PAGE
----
Did you always want to be a dentist?
It was just an interest of mine when I was a kid. I would sit the neighborhood kids down in our green recliner chair in the basement and take their primary teeth out — I don’t know if their parents appreciated that. But honestly, when I was a kid, I had horrible dental experiences. The dentist that we had was really kind of mean. I always had the thought that I could do better than that.
Has faith always played a big role in your life?
I was raised Catholic, although my family was basically a “Chreaster” (Christmas and Easter) kind of family. As I got older, even in eighth grade, going through the sacraments and especially Confirmation, I felt a really strong connection to Catholicism and I began going to church pretty much every week, even without my family. It’s been a huge part of my life ever since.
How does your faith interact with your work as a dentist?
My faith informs my whole life, but certainly throughout my career, I felt like there was that obligation to service. When I graduated dental school, I went into the Navy for three years as a dental officer, and this was in the early 1990s when the AIDS pandemic was huge. We had a lot of trainings on the oral manifestations of HIV, so I got really interested in that. When I got out of the Navy, I searched for an opportunity to work with HIV patients at a clinic that really served the underserved. I worked at the Spang Center for Oral Health in Chicago, so that was kind of my first experience working with that type of a population.
When did you begin service work abroad?
I first went to the Dominican Republic in 2003, bringing groups of dental students, when Fr. Oriol Regales was the pastor at our sister parish there, La Sagrada Familia. The needs are overwhelming down there — there’s a lot of sugar-cane ingestion, there was really no access to any sort of oral hygiene products at the time, and they really didn’t have any community care available. We went a total of six different times to provide care once a year, and as we were doing that, the local dentists started to volunteer with us. We were able to start a small clinic, and now the local dentists provide regular care at that clinic.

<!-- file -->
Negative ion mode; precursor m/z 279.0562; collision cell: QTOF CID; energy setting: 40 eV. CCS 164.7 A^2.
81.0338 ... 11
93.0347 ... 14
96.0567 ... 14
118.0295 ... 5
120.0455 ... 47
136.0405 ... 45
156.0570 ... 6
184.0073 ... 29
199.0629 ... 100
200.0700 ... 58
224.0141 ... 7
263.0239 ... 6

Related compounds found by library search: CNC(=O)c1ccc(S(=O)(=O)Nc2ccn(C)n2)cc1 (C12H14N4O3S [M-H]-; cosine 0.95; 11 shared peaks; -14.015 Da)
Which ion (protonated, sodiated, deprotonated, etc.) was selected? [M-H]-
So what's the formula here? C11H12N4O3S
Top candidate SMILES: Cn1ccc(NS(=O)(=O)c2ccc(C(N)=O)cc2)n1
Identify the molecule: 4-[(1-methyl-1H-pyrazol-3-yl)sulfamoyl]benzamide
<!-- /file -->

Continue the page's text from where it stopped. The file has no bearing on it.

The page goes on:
How did you end up working with refugees in Tanzania?
The American Dental Association was looking for dentists to volunteer and go to Tanzania to set up a dental education program, to teach the refugee camp healthcare providers how to provide basic dental emergency care. Refugee camps range in population usually from around 50 to 100,000 people, so you can imagine the need, and dental care is not usually on their radar — they have to prioritize food, shelter, safety, medical care. We taught them how to do basic things, how to prescribe antibiotics, how to assess, how to do very simple extractions.
Do you have any non-tooth-related hobbies?
I play the flute in the Milwaukee American Legion Band, and I’ve been with them for almost 20 years. I also love marine biology and I have volunteered with the Shedd Aquarium in Chicago doing shark conservation research on their research vessel in the Bahamas, which is really, really cool and fun. I did a whale shark research trip this summer with MarAlliance, trying to figure out where the whale shark populations are shifting due to climate change — we got to swim with the whale sharks and take photos of their backs and fins. I’m an animal lover, so anything with animals interests me.
Do you have any pets?
We have two dogs now, but we used to have a hobby farm in Burlington, with potbellied pigs, goats, sheep, horses and chickens. It was wonderful, but it was so much work, and as I started moving up in academia, I had less time. So now, we just have the two dogs.
What do you enjoy doing in your downtime?
I’ve gotten into creative writing a little bit — short stories and poetry. For me, that’s really therapy. I’ll walk along the lake in the morning and say my prayers as I’m walking, and I get inspiration to write something, so I get back to the house and jot something down.